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If your little ones, or not so little ones, come across a questionable website, a sure-fire way to block it altogether...
New on Facebook
My intention with this site isn’t to scare parents or to vilify anyone or any service. Quite the contrary, I want to help educate parents and arm them with some knowledge that will help them and in turn help their kids. So, with that said… Facebook: Why are your kids on it?
Well, that’s not totally fair. I actually know people who are quite conscientious about their children, their online safety and reputation (yes, that’s right… your child’s online reputation). I have friends who have extended families who live on opposing coasts on the country and Facebook is a great medium for families, even children, to maintain regular contact with family members.
In my humble opinion though, if you’re not actively involved in monitoring what your kids are doing online and are letting your children have a Facebook account for the sake of having one, you’re doing a huge disservice to your child. I’m being pretty vocal about this due to having recently been shown the pre-teen Facebook account of a child that our family knows. Now, I’ve seen Facebook accounts of children within our children’s network of friends, schoolmates, relatives, etc. When asked, I’ve given advice to parents on helping them ensure that their child’s profiles are locked. This one threw me for a loop though. It has all the makings for a disaster:
- Account publically viewable
- Full name and hometown info on the child and siblings
- Inappropriate content
What I found to be most egregious here was thay the parents are “Friends” of the child on Facebook. I am probably opening up a hornet’s nest here, but seriously? Any number of this child’s posts would be cause for concern. The fact that there are regular posts is just over the top.
I implore all parents: Please think twice and thrice before allowing your child to have a Facebook account. Seriously ask yourself what value is there in my child engaging in online conversations that all too often will go unchecked. Tragically, there have been instances of cyberbullying that goes unchecked amongst children on social networking sites such as Facebook that lead to children being harmed or harming themselves.
My friendly advice:
- Be savvy about what your child is doing online. You don’t have to cyber stalk your kids. Be forthright with them about what they aren’t allowed to do and why.
- Have your home PC in communal area, not in your child’s room. There’s less chance for shenanigan’s when their surfing is ‘out in the open’.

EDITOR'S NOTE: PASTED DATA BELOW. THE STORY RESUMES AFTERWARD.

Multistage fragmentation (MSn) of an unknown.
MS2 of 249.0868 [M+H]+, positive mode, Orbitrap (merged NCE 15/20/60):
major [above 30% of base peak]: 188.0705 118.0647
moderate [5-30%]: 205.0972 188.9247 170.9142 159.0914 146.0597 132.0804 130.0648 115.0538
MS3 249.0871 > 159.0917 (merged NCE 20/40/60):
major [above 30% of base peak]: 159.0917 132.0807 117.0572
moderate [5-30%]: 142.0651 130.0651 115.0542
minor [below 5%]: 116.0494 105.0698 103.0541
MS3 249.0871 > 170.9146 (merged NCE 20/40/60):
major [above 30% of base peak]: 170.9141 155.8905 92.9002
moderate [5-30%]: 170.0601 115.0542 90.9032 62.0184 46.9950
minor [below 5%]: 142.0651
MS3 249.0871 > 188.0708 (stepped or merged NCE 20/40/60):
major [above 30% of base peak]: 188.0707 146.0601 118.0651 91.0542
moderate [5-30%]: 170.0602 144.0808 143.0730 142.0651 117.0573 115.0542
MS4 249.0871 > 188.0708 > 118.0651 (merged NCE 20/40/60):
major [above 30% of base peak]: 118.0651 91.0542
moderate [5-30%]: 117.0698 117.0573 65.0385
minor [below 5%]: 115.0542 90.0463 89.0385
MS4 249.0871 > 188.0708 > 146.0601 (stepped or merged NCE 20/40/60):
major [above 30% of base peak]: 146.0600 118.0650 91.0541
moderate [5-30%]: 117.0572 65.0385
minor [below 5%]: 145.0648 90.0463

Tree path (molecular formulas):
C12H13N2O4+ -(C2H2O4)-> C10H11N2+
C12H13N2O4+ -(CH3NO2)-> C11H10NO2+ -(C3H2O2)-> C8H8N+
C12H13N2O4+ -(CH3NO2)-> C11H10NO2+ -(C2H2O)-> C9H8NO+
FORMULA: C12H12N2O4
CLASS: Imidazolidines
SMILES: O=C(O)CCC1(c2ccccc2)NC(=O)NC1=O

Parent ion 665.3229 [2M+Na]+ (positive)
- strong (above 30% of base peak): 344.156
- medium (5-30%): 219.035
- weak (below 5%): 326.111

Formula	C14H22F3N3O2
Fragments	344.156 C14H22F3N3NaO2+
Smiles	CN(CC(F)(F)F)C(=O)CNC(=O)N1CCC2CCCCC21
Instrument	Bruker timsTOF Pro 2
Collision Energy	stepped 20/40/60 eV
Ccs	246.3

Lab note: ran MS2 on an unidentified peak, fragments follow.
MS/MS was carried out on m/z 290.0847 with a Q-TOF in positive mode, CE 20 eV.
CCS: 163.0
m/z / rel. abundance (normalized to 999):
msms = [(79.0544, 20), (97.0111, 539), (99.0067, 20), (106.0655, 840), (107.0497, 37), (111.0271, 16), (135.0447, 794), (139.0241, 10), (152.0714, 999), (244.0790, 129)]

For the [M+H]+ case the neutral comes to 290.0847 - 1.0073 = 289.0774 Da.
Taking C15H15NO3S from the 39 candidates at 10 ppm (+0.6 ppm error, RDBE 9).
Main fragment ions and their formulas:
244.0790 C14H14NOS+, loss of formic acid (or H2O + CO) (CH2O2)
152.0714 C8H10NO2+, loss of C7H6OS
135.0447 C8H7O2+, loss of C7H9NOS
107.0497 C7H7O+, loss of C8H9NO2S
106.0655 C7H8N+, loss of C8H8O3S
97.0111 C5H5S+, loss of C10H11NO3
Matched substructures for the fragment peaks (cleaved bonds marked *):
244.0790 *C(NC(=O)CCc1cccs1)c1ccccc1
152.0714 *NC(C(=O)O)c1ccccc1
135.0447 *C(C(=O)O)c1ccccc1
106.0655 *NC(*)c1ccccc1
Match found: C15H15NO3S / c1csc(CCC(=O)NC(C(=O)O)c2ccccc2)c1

- Talk often with your kids about pitfalls of certain online sites. Let them know that you’re aware of the downside and that you care about what is said online to them and about them.
- Participate with your kids in what they’re doing online. You don’t have to be overbearing or spy, but be involved.
If your child has a Facebook account what can you do to help keep them safer? Facebook allows you to control your privacy settings. Once you’re logged into Facebook, atop the menu on the right side of the screen you’ll find “Account”. Click on this and then “Privacy Settings”. From here you can ‘lock down’ the profile settings so that things such as contact information or photos are only viewable by people who are “Friends”. Otherwise, family photos, names and email information can be viewable to just about anyone.
Here are some additional resources where you can learn more about Facebook security and settings:
Controlling How You Share
What are your kids interested in? Chances are, whatever they are interested in offline, they'll be interested in online. You can help steer their online experience by going online yourself first and do a bit of Googling. Have a daughter who is a fan of American Girl? Check out their site. Have a son who loves Legos? Go to their online game site. Visit sites of brands that you're already familiar with and that you have a comfort level with. From here, you can venture out and explore. Make bookmarks of sites for your kids and offer them a variety of sites to choose from during their session online.
Supervision without Suffocation
By giving your kids a set of sites to choose from, you're giving them a sense of empowerment that they are making their own choices (they are of course, but within a controlled environment). This allows you to offer a certain level of supervision without suffocating them. Hand in hand with this is where in your home your PC is physically located. I highly recommend that you have your childs online session be in an area where you are… a communal area, not off in their room behind a closed door. That way, you're there as a resource to answer questions and you're there to ensure they're where they ought to be.
General Parameters that we follow and some nuggets of info
- You don't go online without asking. The PC is password protected anyhow
There are also many ways to protect your child's online viewing habits with software applications such as NetNanny . You need to research and figure what best suits your situation.
- We ask what it is they're interested in doing. "Dunno" or "Just going on Google" doesn't cut it.
Did you know that you can set up Safe Search Filtering on Google? With this, you can have another layer of protection to ensure that your kids don't stumble across something inappropriate when doing something as benign as a search.
- Time limits. Nobody spends all day on the PC (except for Daddy )
My wife bought an egg timer to put near the PC. When the kids get feisty and all want time online, this is a sure fire way to make it even-stevens.
- If you want to look at something new, we do it together first.